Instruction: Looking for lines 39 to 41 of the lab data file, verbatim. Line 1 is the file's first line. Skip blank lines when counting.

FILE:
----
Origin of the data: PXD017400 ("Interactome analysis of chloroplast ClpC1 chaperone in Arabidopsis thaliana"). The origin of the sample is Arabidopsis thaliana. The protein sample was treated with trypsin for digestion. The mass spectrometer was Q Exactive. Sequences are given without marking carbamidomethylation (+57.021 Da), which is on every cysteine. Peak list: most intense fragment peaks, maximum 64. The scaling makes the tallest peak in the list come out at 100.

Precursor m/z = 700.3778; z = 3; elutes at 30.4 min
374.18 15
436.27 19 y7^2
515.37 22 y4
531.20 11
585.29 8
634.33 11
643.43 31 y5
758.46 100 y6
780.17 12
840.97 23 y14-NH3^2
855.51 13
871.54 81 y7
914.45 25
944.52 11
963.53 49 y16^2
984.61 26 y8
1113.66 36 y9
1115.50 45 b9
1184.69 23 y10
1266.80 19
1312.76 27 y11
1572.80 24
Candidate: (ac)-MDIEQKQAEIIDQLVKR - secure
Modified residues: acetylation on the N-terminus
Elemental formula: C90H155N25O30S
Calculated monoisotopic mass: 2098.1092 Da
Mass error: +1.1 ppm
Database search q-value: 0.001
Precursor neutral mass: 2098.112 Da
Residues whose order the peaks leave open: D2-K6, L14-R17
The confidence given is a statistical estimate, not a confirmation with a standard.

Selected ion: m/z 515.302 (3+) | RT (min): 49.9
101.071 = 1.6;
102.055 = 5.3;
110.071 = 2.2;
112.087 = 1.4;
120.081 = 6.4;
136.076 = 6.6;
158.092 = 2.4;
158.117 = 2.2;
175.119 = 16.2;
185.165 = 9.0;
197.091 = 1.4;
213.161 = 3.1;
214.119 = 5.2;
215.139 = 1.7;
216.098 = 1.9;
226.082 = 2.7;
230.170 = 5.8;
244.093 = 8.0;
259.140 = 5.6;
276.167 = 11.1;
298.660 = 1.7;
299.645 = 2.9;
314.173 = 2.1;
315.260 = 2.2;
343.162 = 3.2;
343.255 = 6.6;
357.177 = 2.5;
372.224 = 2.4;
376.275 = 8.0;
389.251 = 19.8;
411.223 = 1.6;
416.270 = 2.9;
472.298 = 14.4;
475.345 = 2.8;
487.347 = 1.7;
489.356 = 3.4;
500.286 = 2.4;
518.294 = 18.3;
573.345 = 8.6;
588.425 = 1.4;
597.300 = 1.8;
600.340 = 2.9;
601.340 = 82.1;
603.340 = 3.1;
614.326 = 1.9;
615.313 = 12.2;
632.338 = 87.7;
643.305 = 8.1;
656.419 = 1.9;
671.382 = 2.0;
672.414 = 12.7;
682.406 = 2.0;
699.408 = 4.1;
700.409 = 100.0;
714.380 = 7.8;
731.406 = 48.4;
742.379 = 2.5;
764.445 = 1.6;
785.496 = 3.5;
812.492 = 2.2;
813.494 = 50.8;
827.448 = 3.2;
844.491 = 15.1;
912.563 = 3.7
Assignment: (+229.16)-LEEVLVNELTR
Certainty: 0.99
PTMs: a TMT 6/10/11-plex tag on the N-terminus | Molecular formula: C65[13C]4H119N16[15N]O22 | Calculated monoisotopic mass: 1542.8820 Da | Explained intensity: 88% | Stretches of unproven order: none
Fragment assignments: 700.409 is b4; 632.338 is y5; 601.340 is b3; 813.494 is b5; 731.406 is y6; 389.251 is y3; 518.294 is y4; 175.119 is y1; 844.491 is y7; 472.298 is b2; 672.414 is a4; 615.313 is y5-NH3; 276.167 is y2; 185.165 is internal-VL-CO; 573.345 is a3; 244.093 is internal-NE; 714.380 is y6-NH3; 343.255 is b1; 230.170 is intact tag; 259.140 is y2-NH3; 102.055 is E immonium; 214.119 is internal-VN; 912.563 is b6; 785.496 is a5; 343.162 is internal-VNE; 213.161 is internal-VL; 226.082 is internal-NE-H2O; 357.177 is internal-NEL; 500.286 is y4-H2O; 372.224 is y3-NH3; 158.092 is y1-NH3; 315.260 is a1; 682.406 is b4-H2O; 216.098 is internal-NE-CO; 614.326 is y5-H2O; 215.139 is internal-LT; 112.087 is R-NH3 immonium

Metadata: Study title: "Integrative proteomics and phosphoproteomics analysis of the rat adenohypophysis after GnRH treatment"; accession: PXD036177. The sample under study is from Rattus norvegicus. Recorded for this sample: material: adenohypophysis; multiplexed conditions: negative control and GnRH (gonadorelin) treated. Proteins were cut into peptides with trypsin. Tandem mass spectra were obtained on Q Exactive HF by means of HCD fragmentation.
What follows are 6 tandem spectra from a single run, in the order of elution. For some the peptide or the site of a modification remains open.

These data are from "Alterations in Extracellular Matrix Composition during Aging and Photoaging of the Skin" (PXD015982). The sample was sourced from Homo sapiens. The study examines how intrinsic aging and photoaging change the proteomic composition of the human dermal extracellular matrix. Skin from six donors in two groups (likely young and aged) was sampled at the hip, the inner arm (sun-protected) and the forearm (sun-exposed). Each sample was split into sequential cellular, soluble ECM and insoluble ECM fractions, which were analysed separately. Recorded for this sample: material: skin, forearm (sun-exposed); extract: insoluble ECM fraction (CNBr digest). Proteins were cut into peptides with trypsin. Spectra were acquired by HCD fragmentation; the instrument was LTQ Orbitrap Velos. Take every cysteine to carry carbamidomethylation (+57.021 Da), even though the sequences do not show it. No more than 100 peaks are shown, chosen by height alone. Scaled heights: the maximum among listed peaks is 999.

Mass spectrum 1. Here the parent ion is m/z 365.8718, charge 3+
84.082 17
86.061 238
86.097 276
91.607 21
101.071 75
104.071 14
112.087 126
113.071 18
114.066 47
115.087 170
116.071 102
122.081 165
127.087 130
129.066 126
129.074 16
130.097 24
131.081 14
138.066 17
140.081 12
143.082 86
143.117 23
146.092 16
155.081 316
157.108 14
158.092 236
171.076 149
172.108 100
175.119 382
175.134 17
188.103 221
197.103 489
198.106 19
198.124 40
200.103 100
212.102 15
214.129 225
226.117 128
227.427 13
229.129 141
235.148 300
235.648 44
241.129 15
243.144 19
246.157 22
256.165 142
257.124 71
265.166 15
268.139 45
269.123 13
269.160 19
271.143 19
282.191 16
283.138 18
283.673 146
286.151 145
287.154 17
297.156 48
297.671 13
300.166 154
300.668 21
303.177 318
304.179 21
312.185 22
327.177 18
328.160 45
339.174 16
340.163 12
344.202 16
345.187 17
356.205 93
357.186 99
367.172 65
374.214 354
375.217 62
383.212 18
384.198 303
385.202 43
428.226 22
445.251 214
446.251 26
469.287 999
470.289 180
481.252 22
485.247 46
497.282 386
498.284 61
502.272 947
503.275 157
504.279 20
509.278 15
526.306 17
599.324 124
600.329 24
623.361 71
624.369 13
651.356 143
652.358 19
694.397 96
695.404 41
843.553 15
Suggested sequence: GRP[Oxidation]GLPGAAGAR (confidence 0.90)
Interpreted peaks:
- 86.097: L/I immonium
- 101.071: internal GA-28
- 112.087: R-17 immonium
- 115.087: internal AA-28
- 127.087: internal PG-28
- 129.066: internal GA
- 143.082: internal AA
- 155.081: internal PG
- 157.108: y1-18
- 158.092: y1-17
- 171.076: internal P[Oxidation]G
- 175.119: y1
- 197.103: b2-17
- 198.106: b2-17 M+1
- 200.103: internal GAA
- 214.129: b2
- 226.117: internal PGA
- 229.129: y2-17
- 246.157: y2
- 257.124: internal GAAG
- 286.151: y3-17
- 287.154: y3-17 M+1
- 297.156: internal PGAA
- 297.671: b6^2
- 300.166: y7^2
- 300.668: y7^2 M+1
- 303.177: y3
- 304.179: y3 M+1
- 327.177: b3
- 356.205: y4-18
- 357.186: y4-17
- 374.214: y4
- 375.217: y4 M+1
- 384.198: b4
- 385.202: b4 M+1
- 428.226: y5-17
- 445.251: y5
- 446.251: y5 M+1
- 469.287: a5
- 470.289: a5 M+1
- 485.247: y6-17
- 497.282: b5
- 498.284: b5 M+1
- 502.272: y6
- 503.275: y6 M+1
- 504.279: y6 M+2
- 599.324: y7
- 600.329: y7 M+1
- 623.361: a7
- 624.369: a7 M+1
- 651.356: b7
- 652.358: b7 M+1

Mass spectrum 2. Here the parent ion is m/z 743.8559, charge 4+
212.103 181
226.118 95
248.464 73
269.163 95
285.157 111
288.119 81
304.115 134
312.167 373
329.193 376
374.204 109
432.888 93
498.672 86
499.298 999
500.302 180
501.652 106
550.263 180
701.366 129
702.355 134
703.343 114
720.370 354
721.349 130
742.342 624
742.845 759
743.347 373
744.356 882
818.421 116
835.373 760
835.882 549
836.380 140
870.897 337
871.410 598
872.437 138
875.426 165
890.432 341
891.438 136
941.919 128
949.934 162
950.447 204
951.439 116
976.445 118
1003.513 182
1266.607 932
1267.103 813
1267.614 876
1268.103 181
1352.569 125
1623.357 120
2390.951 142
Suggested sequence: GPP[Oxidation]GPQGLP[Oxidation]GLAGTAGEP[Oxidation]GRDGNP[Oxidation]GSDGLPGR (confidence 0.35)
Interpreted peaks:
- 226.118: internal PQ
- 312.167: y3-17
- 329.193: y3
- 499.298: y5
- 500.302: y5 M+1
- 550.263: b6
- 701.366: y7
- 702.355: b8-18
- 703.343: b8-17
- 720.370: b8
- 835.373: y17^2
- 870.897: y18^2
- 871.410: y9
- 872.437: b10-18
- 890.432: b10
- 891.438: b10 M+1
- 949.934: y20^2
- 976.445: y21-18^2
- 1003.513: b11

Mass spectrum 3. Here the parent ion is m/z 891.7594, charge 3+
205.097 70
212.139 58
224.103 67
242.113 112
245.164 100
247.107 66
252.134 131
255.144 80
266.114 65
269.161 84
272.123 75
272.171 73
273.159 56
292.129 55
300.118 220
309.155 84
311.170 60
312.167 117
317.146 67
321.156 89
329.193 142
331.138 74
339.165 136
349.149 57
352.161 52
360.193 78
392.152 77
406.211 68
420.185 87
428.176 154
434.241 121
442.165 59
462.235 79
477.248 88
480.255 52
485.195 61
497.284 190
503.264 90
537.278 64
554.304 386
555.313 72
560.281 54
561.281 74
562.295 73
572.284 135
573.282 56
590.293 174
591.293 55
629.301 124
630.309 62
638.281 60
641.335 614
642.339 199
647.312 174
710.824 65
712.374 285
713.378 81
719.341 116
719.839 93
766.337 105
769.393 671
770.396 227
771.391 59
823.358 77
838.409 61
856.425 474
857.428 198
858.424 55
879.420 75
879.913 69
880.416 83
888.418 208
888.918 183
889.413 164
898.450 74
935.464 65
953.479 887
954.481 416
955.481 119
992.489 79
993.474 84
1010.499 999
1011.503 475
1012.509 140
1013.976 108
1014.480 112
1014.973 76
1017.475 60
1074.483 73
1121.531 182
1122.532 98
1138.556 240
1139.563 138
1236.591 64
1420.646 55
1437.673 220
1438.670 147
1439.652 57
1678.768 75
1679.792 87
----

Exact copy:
120.081 = 6.4;
136.076 = 6.6;
158.092 = 2.4;